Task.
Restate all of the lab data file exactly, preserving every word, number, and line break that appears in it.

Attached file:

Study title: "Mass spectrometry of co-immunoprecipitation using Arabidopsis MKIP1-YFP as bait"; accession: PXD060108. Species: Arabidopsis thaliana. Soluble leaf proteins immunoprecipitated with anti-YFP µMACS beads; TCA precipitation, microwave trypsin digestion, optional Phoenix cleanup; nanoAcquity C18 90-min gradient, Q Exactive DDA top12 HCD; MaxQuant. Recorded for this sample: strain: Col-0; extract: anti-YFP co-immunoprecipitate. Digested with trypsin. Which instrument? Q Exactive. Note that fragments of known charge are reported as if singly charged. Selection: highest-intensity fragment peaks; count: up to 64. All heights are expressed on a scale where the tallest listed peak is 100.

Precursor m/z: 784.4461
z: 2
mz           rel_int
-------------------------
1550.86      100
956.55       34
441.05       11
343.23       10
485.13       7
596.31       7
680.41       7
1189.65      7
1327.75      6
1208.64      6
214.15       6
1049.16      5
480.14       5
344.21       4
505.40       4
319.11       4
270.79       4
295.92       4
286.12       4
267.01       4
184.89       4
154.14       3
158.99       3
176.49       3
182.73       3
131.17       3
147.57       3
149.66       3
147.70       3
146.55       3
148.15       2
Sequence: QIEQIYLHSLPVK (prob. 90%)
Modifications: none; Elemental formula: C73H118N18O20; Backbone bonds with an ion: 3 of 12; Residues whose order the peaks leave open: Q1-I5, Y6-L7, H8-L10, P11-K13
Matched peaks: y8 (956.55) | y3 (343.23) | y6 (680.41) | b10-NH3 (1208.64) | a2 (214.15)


Study title: "Mass spectrometry of co-immunoprecipitation using Arabidopsis MKIP1-YFP as bait"; accession: PXD060108. Species: Arabidopsis thaliana. Soluble leaf proteins immunoprecipitated with anti-YFP µMACS beads; TCA precipitation, microwave trypsin digestion, optional Phoenix cleanup; nanoAcquity C18 90-min gradient, Q Exactive DDA top12 HCD; MaxQuant. Recorded for this sample: strain: Col-0; extract: anti-YFP co-immunoprecipitate. Digested with trypsin. Which instrument? Q Exactive. Note that fragments of known charge are reported as if singly charged. Selection: highest-intensity fragment peaks; count: up to 64. All heights are expressed on a scale where the tallest listed peak is 100.

Precursor m/z: 784.4461
z: 2
mz           rel_int
-------------------------
1550.86      100
956.55       34
441.05       11
343.23       10
485.13       7
596.31       7
680.41       7
1189.65      7
1327.75      6
1208.64      6
214.15       6
1049.16      5
480.14       5
344.21       4
505.40       4
319.11       4
270.79       4
295.92       4
286.12       4
267.01       4
184.89       4
154.14       3
158.99       3
176.49       3
182.73       3
131.17       3
147.57       3
149.66       3
147.70       3
146.55       3
148.15       2
Sequence: QIEQIYLHSLPVK (prob. 90%)
Modifications: none; Elemental formula: C73H118N18O20; Backbone bonds with an ion: 3 of 12; Residues whose order the peaks leave open: Q1-I5, Y6-L7, H8-L10, P11-K13
Matched peaks: y8 (956.55) | y3 (343.23) | y6 (680.41) | b10-NH3 (1208.64) | a2 (214.15)